Final Fantasy (Anniversary Edition) Review
Final Fantasy (Anniversary Edition) box art
System: PSP Review Rating Legend
Dev: Square Enix 1.0 - 1.9 = Avoid 4.0 - 4.4 = Great
Pub: Square Enix 2.0 - 2.4 = Poor 4.5 - 4.9 = Must Buy
Release: June 26, 2007 2.5 - 2.9 = Average 5.0 = The Best
Players: 1 3.0 - 3.4 = Fair
ESRB Rating: Teen 3.5 - 3.9 = Good
Final Release, Please...

by Matthew Walker

Anniversaries are a rough business to handle. You never know what to get someone when it comes time to celebrate an anniversary. Yeah, you can go by the suggested list of what to get, but where is the fun in that? More importantly, how do you celebrate the anniversary for a game series that is near and dear to the hearts of many RPG fans? Well, how about a remade release of the title that started it all? This would be a great thing, just like it was recently for a certain archeologist, however, this is not the first time that we have retread the classic tale of Coneria and, unfortunately, this is a bad thing instead of something that should have been beautiful.

Final Fantasy (Anniversary Edition) screenshot

For those that may have never heard of Final Fantasy, nor played one of the versions of the title, either on the Nintendo, PlayStation, or the Game Boy Advance, the story is a solid example of where the RPGs today derive from. The game begins with the appearance of the four light warriors who each carry one of the darkened orbs. They arrive in the town of Coneria shortly after the kingdom has witnessed the kidnapping of its Princess Sara by a knight named Garland. From here, your game begins as the four light warriors set out to save Princess Sara from Garland. As their quest begins, we also soon discover the reasoning for their adventure in the first place. The darkened orbs they carry are from their worlds. and dark fiends have removed the light from them. Now they travel to find and defeat these fiends to restore the light to their orbs, thus saving the world in the process.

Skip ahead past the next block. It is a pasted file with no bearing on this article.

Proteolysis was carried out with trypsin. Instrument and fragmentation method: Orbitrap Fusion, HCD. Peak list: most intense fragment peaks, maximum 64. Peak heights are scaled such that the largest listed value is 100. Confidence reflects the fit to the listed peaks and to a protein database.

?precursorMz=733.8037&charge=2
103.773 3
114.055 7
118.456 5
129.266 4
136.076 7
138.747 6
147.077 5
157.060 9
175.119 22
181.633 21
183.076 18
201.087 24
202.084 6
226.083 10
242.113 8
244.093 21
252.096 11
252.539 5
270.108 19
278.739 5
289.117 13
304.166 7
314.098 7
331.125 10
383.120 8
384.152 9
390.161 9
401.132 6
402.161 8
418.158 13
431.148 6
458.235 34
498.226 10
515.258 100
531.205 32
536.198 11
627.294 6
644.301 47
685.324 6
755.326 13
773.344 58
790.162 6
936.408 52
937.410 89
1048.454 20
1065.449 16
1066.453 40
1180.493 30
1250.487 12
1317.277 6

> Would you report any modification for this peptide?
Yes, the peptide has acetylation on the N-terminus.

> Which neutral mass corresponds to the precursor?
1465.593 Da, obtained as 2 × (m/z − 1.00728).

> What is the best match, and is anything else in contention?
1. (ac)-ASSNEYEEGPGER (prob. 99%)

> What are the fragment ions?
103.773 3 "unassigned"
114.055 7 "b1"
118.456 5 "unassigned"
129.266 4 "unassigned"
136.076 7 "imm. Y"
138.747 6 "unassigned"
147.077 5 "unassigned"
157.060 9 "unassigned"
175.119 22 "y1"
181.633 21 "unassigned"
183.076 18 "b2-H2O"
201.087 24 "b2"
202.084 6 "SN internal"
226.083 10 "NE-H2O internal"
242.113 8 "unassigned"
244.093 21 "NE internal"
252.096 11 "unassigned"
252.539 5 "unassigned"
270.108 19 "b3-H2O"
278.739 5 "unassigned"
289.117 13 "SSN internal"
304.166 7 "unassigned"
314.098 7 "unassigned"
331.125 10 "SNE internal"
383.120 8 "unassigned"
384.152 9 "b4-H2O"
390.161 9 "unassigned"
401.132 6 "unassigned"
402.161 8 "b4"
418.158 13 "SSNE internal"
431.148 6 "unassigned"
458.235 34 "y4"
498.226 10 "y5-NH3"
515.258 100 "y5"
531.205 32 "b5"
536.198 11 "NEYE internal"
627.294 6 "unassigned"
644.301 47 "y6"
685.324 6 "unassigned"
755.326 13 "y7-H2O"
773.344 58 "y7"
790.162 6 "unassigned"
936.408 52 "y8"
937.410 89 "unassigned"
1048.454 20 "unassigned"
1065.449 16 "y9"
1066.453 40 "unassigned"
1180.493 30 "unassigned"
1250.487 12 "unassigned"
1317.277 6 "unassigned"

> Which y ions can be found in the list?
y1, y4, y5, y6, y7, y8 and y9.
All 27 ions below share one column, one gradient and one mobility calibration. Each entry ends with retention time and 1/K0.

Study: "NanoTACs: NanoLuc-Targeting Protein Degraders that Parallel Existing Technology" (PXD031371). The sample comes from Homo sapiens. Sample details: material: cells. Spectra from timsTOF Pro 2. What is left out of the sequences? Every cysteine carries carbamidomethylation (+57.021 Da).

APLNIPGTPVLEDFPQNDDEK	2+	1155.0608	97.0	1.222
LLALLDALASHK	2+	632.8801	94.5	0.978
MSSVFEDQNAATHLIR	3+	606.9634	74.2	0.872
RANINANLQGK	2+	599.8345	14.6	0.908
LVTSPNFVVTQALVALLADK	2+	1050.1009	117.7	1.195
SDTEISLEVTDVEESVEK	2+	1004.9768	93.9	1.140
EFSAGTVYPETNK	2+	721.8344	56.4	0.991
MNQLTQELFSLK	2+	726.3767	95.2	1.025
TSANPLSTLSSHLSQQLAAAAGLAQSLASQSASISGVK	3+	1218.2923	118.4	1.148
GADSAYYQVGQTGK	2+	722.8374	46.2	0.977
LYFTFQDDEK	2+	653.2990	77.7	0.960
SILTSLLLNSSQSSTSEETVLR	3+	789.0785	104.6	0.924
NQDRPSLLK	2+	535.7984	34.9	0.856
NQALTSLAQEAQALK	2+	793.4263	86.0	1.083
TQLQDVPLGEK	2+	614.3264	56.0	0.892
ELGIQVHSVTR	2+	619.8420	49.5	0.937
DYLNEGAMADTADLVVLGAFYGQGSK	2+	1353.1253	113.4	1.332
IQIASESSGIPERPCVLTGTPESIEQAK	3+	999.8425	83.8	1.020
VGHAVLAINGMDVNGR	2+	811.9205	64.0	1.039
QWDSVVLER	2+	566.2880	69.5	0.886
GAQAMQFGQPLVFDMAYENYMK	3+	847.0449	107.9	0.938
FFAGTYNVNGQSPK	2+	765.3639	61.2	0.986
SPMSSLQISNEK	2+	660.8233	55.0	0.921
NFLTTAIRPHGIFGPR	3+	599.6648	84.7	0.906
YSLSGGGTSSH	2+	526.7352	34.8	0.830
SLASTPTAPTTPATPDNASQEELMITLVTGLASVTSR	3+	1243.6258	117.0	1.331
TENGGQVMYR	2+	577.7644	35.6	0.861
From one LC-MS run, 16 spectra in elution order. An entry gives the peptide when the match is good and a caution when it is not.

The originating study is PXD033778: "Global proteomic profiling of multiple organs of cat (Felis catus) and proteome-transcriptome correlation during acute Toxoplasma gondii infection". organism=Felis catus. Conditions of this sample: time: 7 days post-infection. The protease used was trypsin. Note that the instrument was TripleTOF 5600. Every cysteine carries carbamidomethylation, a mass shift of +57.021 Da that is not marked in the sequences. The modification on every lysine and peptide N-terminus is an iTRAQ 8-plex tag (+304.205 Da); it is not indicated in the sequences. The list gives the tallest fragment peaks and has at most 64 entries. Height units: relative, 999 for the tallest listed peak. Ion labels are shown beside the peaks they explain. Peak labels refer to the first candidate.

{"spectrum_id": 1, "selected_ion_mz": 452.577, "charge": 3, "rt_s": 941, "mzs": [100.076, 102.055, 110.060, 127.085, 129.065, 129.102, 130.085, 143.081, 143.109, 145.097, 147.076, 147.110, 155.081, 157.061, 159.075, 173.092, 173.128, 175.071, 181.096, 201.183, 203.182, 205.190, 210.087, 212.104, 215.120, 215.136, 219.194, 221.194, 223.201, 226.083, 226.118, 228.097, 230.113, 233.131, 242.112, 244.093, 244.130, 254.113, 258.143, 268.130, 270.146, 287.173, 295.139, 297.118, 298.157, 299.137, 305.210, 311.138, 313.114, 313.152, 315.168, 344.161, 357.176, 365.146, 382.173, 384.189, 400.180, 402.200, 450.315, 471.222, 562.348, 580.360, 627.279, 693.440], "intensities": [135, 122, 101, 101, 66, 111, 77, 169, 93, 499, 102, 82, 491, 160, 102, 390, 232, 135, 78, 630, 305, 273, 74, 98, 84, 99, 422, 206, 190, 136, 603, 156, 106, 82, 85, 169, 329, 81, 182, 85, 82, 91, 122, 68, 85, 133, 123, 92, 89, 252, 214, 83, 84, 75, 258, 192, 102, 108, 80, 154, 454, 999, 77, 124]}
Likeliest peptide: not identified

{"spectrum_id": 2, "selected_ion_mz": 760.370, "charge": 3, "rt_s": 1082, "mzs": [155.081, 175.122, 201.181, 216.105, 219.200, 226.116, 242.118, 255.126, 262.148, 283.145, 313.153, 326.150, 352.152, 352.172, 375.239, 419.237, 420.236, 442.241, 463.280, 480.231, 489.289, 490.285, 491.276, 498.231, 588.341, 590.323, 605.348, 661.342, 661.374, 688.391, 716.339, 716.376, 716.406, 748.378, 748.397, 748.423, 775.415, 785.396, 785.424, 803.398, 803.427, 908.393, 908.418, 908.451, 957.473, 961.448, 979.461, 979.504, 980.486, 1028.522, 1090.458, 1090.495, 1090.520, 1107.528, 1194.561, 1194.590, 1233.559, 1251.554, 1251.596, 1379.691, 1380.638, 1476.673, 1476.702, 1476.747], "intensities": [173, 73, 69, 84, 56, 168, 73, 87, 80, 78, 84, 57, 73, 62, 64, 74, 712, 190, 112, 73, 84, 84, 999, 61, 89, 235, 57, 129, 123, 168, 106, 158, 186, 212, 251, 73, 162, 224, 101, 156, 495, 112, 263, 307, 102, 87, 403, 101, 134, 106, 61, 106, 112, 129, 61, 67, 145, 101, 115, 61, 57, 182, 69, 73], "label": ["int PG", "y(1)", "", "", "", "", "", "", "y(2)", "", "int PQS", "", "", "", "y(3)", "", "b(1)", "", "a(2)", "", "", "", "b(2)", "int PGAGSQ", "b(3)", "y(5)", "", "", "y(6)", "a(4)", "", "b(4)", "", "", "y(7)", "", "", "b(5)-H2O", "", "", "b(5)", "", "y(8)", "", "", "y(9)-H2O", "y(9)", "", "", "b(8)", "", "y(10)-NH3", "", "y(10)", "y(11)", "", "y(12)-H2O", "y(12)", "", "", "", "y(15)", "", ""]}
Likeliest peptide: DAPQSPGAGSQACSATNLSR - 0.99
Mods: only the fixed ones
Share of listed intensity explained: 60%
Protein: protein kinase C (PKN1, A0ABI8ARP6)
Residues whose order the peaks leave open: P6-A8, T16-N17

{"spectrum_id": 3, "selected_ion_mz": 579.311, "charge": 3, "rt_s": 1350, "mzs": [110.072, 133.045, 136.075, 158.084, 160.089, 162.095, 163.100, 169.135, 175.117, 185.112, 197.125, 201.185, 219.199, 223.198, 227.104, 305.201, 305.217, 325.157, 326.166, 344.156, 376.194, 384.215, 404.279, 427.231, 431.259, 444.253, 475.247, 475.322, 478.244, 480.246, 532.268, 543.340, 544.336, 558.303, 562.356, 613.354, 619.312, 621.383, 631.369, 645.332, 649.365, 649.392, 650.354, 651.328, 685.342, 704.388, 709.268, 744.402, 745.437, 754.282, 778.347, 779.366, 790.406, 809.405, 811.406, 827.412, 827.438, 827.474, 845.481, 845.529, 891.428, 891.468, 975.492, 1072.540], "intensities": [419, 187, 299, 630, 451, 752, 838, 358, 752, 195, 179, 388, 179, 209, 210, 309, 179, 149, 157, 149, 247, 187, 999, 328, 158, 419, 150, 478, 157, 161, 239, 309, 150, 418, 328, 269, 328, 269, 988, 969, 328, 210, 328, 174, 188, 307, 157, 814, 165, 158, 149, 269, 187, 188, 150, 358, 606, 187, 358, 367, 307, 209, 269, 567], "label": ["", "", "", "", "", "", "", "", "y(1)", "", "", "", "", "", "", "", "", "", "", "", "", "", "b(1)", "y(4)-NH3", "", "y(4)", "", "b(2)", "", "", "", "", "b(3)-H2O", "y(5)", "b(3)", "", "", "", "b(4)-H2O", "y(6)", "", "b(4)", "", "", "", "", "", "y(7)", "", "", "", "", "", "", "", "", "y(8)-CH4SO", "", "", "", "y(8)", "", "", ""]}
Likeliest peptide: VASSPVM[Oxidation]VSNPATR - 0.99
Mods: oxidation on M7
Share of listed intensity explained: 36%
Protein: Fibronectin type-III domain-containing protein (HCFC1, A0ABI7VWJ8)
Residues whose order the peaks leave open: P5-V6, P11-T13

The combat, as you might imagine, is the same as it has always been. A nice turn based game that helps remind the gaming world of why we fell in love with RPGs in the first place. However, now 20 years older, Final Fantasy almost suffers from the painful realization of the ever-changing ever-growing genre. After all, recent Final Fantasy titles themselves have tried to shed the turn based combat structure that shaped and made them famous. Therefore, for the new fans of the series I would say this, if you desire to know how it all began, this is the best way to experience it. The main reason for this are quite simple. One is the update to the graphics. I know that the GBA had a few tweaks here and there, but nothing compared to the PSP version of the game. This quickly becomes apparent when the game starts. As the CG opening rolls along, you can see the smallest tweaks to the game - it looks sharper and is presented at a smoother rate as well. To further praise the graphics of the game, the monsters are at a much higher level of detail and look more intimidating than in previous versions. This is, of course, aided even further by the crystal screen of the PSP and the widescreen ratio the game is presented in.

Final Fantasy (Anniversary Edition) screenshot

Then we have the music of the game, which was both intoxicating and irritating to some in the original versions of the game. This addition to the increasing library of the title is pleasant and catchy all in one. Thematic and dramatic best describe the soundtrack of the game. It's not perfect, but enough to make you smile while playing the game. The complimenting soundtrack of the game has only one other equal as far as aiding the player into complete immersion of the game, and that is the controls. Granted, the game is a turn base RPG, so there is not much to discuss about the controls of the game, however, Final Fantasy on the PSP is a great game for those looking for that pick up and go control experience.